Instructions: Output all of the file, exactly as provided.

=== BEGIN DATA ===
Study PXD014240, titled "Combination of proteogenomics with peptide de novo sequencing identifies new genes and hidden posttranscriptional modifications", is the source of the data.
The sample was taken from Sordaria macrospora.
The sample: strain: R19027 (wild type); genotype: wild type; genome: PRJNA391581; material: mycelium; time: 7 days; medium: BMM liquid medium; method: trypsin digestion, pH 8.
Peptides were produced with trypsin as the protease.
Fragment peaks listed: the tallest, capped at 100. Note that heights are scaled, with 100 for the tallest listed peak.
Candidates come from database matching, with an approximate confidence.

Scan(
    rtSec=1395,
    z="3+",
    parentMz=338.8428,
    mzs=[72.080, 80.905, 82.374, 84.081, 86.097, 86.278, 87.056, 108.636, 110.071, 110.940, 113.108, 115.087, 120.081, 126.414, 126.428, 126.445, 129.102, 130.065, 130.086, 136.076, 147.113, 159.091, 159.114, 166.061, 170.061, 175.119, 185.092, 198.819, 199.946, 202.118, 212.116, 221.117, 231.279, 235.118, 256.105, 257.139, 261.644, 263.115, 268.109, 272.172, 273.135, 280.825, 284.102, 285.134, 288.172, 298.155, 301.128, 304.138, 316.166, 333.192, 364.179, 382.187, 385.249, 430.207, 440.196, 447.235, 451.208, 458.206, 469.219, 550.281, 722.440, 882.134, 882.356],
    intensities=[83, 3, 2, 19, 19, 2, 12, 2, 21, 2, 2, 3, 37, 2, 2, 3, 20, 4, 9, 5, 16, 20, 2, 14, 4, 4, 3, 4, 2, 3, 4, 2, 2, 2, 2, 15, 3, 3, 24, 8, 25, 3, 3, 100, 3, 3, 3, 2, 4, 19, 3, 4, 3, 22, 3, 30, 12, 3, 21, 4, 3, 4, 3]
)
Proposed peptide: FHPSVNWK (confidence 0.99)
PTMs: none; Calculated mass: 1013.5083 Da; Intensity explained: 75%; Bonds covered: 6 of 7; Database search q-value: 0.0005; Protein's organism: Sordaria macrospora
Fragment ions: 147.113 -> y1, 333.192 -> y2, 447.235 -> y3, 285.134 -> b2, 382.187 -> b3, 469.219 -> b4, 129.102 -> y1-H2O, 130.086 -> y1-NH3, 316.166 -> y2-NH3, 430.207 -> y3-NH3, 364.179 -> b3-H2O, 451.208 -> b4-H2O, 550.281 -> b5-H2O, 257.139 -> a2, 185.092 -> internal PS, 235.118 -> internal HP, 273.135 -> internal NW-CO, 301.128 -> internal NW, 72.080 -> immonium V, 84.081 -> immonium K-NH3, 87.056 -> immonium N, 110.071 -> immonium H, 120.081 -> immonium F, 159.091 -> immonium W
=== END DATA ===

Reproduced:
Study PXD014240, titled "Combination of proteogenomics with peptide de novo sequencing identifies new genes and hidden posttranscriptional modifications", is the source of the data.
The sample was taken from Sordaria macrospora.
The sample: strain: R19027 (wild type); genotype: wild type; genome: PRJNA391581; material: mycelium; time: 7 days; medium: BMM liquid medium; method: trypsin digestion, pH 8.
Peptides were produced with trypsin as the protease.
Fragment peaks listed: the tallest, capped at 100. Note that heights are scaled, with 100 for the tallest listed peak.
Candidates come from database matching, with an approximate confidence.

Scan(
    rtSec=1395,
    z="3+",
    parentMz=338.8428,
    mzs=[72.080, 80.905, 82.374, 84.081, 86.097, 86.278, 87.056, 108.636, 110.071, 110.940, 113.108, 115.087, 120.081, 126.414, 126.428, 126.445, 129.102, 130.065, 130.086, 136.076, 147.113, 159.091, 159.114, 166.061, 170.061, 175.119, 185.092, 198.819, 199.946, 202.118, 212.116, 221.117, 231.279, 235.118, 256.105, 257.139, 261.644, 263.115, 268.109, 272.172, 273.135, 280.825, 284.102, 285.134, 288.172, 298.155, 301.128, 304.138, 316.166, 333.192, 364.179, 382.187, 385.249, 430.207, 440.196, 447.235, 451.208, 458.206, 469.219, 550.281, 722.440, 882.134, 882.356],
    intensities=[83, 3, 2, 19, 19, 2, 12, 2, 21, 2, 2, 3, 37, 2, 2, 3, 20, 4, 9, 5, 16, 20, 2, 14, 4, 4, 3, 4, 2, 3, 4, 2, 2, 2, 2, 15, 3, 3, 24, 8, 25, 3, 3, 100, 3, 3, 3, 2, 4, 19, 3, 4, 3, 22, 3, 30, 12, 3, 21, 4, 3, 4, 3]
)
Proposed peptide: FHPSVNWK (confidence 0.99)
PTMs: none; Calculated mass: 1013.5083 Da; Intensity explained: 75%; Bonds covered: 6 of 7; Database search q-value: 0.0005; Protein's organism: Sordaria macrospora
Fragment ions: 147.113 -> y1, 333.192 -> y2, 447.235 -> y3, 285.134 -> b2, 382.187 -> b3, 469.219 -> b4, 129.102 -> y1-H2O, 130.086 -> y1-NH3, 316.166 -> y2-NH3, 430.207 -> y3-NH3, 364.179 -> b3-H2O, 451.208 -> b4-H2O, 550.281 -> b5-H2O, 257.139 -> a2, 185.092 -> internal PS, 235.118 -> internal HP, 273.135 -> internal NW-CO, 301.128 -> internal NW, 72.080 -> immonium V, 84.081 -> immonium K-NH3, 87.056 -> immonium N, 110.071 -> immonium H, 120.081 -> immonium F, 159.091 -> immonium W